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So, this happened at Albert and Gore (5 photos)

Mike Da Prat is challenging Algoma steel executives and other employers and unions to support breakfast programs at every school in the district

Does every school in Algoma really need a breakfast program?

Even those in more affluent areas of the district?

United Steelworkers Local 2251 thinks so, and its members are putting their money where their mouth is.

"We're going to continue as long as we can afford it," said Mike Da Prat, Local 2251 president, as he handed over $15,000 in cheques this month to school board representatives at the local's offices at Albert and Gore.

"Since 2015, this will make $62,250 that we've donated to the breakfast program," Da Prat said.

And $391,000 that Local 2251 has quietly contributed to community causes over the past decade.

The union had a history of supporting a breakfast program just up Albert Street at Etienne Brule Public School.

But after 2014, that building was no longer used as an elementary school.

Then came the 2015 USW District 6 Conference, which brought hundreds of Steelworkers to Sault Ste. Marie from across Ontario and Atlantic Canada.

There was a discussion there about broadening the union's support of breakfast programs to include a handful of area child care support and early learning hubs.

"We said wait a minute. What happens to kids who aren't in the hubs? It's not their fault," Da Prat tells SooToday.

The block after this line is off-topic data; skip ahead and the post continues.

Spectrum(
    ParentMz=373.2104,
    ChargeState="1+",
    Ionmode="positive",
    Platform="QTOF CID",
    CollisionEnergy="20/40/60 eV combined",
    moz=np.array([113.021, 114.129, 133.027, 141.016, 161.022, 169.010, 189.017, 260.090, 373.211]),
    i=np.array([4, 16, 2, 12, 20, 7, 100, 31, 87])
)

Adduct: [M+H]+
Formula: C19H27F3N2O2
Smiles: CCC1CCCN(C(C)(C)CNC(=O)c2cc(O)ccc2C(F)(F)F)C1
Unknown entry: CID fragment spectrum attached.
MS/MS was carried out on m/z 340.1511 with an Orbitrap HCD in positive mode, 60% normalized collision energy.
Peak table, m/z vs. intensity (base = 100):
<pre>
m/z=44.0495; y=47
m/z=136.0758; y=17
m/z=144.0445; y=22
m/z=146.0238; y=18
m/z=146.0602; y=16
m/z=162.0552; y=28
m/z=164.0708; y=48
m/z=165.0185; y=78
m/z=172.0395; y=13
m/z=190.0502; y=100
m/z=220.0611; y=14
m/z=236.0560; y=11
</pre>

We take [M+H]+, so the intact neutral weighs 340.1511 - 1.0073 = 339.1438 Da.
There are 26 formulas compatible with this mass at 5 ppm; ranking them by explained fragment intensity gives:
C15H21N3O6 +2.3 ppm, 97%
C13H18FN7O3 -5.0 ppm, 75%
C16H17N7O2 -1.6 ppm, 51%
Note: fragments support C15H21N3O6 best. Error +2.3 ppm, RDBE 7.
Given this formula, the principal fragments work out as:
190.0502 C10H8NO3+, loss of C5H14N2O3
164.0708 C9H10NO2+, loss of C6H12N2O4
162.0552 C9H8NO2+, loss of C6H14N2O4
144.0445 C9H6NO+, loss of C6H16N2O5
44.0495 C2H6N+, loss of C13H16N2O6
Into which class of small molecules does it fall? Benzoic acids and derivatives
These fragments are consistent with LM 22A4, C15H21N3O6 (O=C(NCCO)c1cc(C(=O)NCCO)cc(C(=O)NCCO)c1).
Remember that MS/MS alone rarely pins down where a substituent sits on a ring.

Local 2251 decided to make significant donations to breakfast programs at every public and separate school from Michipicoten to Espanola and Massey, adding to support from others including Rotarians, insurance brokers, Sault civic centre employees and Algoma Family Services.

"An important aspect for our members is the fact that there is no stigma, because everybody's included," Da Prat told us.

"Kids cannot learn unless they feel good about themselves and they have food in their stomachs," says Maria Esposito, superintendent of education at Huron-Superior Catholic District School Board.

Esposito said some local Catholic schools have known poverty problems, where principals have trouble keeping enough food in the fridge to feed hungry students.

On the other hand, there are schools higher on the socioeconomic scale where hunger still persists.

"It's often in the schools that you don't expect," said Marcy Bell from Algoma District School Board. "It's kind of under the radar. It may need more support because we're just not seeing it."

Esposito recalls a recent visit to one school on pizza day.

"A couple of the children were so devastated. They were crying that Grandma forgot to give them the money for their pizza."

Esposito told SooToday that kids aren't always hungry when they get up in the morning.

But after a long bus ride, they can feel differently when they arrive at school.

Esposito directs her principals to use school breakfasts as an opportunity to improve social skills.

"They interact with each other. We're creating a more inclusive society. There's no stigma attached because everybody's there."

Da Prat feels strongly enough about school breakfast programs that he's challenging Algoma steel executives and other unions and employers to contribute to the cause.

"Our members endorse it 100 per cent," Da Prat said. "They're the ones that said we don't want to leave anybody out."